On getting fit, 'you're never too old to start'
By Joe Miller
McClatchy-Tribune News Service
Hot flashes. Headaches. A tummy that won't go away no matter how many crunches you do. Menopause can be especially vexing for women trying to lose weight. As their estrogen levels drop, their testosterone exerts more influence. Because of the ensuing havoc, a woman's body will do what it can to retain whatever stores of estrogen it has. Alas, estrogen is stored in fat.
Don't despair, said Leigh Shipman, an instructor with the Charlotte, N.C., YMCA. She's been working with "active older adults" for 17 years, and she's seen both men and women lose weight and get fit.
"The average American woman should do just fine with one hour of moderate exercise a day," said Shipman, 51.
The key is finding the right exercise regimen — one you enjoy, one you look forward to doing and will stick with, said Mary Petters, an exercise physiologist with the University of North Carolina Wellness Center in Chapel Hill, N.C. "There's something out there for everyone," Petters said. "You're never too old to start."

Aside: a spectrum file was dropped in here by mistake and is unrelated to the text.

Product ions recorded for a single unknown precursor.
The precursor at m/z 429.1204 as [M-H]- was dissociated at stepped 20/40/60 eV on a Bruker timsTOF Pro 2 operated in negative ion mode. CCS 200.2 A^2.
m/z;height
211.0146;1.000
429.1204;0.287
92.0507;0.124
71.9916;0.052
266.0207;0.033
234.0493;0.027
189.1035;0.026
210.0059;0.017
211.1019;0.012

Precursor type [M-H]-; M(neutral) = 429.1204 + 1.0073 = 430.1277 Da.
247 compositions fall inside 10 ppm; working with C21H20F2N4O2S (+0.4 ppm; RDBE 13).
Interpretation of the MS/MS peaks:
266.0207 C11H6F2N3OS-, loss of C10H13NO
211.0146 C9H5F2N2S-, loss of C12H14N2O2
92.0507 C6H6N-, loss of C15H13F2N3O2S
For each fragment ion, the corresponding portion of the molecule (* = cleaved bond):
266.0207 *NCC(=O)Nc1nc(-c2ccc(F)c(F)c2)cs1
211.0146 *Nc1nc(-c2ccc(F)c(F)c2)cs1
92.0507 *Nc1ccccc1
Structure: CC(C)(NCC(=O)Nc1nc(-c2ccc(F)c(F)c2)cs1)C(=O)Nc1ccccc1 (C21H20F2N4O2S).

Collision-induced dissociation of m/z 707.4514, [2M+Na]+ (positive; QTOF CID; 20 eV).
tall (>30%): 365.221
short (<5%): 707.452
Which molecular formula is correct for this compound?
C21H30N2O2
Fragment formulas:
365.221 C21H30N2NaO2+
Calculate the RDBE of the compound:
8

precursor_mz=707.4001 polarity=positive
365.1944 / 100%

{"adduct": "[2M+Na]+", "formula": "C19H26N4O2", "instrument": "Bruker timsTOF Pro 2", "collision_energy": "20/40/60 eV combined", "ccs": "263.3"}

To get started, consult a nutritionist and a trainer.
A nutritionist can help you get a handle on what you really are eating and what you should be eating, said Gerald Endress, with the Duke Diet & Fitness Center in Durham, N.C.
"People say, 'I don't eat a lot,' then they start writing down all the Starbucks coffees they have," Endress said. "They can even overeat fruit — an apple has 100 calories."
Likewise, said Petters, a good trainer can help you look at your lifestyle — work, family commitments, etc. — and see what realistically will work for you.
Mix it up.
"The body gets used to what you're doing," said the Charlotte Y's Leigh Shipman, "and after a while it won't work as hard. You need to challenge it to work the muscles differently."
Achieve a "moderate" pace. You need to push yourself, though not at first, says Petters. But to get stronger and lose weight, your body needs to be challenged.
"If you're not sweating, your heart is not getting the workout it needs, and you're not burning the calories you need to burn," Shipman said.